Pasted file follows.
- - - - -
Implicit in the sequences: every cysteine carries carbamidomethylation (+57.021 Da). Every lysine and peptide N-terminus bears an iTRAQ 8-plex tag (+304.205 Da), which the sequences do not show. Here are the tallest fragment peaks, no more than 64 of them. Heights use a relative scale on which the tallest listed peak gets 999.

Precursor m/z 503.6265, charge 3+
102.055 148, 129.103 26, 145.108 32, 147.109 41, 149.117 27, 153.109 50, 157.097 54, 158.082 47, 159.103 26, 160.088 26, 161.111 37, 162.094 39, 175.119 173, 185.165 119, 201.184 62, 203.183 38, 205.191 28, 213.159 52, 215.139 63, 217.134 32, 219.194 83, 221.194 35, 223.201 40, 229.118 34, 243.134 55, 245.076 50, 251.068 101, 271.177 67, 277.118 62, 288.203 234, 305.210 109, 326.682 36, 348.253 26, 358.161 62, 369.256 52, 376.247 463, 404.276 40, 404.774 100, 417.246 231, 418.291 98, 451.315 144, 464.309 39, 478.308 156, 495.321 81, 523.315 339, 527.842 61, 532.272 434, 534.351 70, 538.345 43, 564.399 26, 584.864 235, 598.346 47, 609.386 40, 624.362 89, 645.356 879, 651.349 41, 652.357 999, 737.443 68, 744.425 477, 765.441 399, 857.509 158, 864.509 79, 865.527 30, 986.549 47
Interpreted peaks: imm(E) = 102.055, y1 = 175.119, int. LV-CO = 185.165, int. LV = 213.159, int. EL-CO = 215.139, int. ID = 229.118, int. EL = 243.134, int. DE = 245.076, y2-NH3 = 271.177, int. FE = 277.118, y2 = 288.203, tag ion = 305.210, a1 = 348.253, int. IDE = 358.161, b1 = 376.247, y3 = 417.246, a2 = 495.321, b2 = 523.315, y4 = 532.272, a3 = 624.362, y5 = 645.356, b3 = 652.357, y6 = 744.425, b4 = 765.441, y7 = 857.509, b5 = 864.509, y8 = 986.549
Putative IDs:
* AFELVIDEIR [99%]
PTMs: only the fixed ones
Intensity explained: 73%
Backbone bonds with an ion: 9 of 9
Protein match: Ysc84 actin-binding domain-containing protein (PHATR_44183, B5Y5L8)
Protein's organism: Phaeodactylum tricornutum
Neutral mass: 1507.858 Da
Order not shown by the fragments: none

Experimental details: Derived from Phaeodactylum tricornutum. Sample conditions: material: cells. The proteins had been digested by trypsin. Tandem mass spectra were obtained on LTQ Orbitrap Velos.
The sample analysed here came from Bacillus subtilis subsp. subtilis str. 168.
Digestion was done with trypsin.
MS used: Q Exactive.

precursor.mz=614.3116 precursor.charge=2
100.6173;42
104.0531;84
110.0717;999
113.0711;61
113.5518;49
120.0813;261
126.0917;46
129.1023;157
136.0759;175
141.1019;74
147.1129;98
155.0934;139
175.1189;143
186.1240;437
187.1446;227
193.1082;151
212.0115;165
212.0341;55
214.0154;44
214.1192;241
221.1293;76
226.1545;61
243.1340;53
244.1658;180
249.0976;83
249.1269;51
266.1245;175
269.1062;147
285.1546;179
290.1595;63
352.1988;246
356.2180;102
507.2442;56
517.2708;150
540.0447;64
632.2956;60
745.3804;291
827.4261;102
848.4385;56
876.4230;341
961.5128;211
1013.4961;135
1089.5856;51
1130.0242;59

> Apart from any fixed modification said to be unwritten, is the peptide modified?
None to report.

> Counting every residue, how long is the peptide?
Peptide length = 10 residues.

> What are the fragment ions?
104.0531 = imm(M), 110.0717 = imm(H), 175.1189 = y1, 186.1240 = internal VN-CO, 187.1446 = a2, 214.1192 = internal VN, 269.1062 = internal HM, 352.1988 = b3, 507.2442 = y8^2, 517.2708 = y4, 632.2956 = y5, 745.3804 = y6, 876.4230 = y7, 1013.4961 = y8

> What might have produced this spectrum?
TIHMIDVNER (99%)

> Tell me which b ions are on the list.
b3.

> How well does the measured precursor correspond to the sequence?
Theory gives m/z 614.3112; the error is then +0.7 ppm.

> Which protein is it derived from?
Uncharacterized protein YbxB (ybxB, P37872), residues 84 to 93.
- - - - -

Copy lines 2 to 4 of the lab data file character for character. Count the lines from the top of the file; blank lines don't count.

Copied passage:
Precursor m/z 503.6265, charge 3+
102.055 148, 129.103 26, 145.108 32, 147.109 41, 149.117 27, 153.109 50, 157.097 54, 158.082 47, 159.103 26, 160.088 26, 161.111 37, 162.094 39, 175.119 173, 185.165 119, 201.184 62, 203.183 38, 205.191 28, 213.159 52, 215.139 63, 217.134 32, 219.194 83, 221.194 35, 223.201 40, 229.118 34, 243.134 55, 245.076 50, 251.068 101, 271.177 67, 277.118 62, 288.203 234, 305.210 109, 326.682 36, 348.253 26, 358.161 62, 369.256 52, 376.247 463, 404.276 40, 404.774 100, 417.246 231, 418.291 98, 451.315 144, 464.309 39, 478.308 156, 495.321 81, 523.315 339, 527.842 61, 532.272 434, 534.351 70, 538.345 43, 564.399 26, 584.864 235, 598.346 47, 609.386 40, 624.362 89, 645.356 879, 651.349 41, 652.357 999, 737.443 68, 744.425 477, 765.441 399, 857.509 158, 864.509 79, 865.527 30, 986.549 47
Interpreted peaks: imm(E) = 102.055, y1 = 175.119, int. LV-CO = 185.165, int. LV = 213.159, int. EL-CO = 215.139, int. ID = 229.118, int. EL = 243.134, int. DE = 245.076, y2-NH3 = 271.177, int. FE = 277.118, y2 = 288.203, tag ion = 305.210, a1 = 348.253, int. IDE = 358.161, b1 = 376.247, y3 = 417.246, a2 = 495.321, b2 = 523.315, y4 = 532.272, a3 = 624.362, y5 = 645.356, b3 = 652.357, y6 = 744.425, b4 = 765.441, y7 = 857.509, b5 = 864.509, y8 = 986.549